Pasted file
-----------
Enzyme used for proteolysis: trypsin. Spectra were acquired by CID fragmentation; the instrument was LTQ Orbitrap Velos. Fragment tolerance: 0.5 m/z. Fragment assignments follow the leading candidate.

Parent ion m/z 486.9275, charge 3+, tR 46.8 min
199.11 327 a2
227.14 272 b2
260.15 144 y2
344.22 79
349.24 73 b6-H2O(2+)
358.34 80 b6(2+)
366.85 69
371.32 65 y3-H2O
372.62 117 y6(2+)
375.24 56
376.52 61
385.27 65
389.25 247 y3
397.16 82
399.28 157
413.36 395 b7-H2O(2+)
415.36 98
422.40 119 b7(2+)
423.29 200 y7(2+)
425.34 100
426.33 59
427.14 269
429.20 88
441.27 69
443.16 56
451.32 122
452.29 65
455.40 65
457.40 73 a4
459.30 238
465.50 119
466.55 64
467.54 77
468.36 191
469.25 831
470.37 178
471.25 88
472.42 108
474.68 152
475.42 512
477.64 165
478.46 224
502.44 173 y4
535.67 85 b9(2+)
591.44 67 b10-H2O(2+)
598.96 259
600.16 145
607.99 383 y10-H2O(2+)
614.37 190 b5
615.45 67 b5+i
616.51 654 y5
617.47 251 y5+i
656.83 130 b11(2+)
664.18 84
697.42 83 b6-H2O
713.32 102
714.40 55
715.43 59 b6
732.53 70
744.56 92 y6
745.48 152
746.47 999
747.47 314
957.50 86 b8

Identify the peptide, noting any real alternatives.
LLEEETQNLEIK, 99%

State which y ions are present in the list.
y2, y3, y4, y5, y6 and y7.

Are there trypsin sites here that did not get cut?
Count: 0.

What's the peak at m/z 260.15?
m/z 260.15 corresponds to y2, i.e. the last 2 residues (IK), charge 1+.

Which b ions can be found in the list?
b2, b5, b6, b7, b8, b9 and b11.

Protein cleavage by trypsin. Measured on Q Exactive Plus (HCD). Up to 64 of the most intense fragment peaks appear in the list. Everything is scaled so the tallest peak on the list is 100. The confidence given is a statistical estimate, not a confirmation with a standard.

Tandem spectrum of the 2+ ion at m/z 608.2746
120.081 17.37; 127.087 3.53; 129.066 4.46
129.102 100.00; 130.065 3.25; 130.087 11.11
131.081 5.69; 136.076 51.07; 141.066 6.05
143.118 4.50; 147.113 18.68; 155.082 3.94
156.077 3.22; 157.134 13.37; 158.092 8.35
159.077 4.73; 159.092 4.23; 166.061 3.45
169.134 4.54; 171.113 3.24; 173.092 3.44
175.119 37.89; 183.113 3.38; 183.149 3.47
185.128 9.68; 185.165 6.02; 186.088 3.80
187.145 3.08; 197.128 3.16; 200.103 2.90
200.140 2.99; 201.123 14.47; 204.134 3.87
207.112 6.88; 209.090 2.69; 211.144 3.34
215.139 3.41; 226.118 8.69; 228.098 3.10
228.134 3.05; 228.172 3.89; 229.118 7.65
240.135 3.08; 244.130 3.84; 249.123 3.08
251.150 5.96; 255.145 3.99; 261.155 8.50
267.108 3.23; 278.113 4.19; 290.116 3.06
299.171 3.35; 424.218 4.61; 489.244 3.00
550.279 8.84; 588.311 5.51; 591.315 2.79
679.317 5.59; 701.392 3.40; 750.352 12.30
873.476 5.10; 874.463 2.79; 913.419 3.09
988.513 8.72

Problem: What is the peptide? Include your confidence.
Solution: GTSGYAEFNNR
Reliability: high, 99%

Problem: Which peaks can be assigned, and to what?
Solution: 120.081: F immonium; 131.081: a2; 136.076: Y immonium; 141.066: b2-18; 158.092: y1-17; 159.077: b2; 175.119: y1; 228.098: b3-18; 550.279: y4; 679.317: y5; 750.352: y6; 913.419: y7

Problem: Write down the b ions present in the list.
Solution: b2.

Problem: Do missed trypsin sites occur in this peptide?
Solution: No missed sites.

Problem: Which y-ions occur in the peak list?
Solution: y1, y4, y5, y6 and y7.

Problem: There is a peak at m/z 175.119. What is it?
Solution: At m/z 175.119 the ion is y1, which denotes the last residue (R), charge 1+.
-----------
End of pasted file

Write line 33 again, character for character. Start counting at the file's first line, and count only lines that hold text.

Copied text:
465.50 119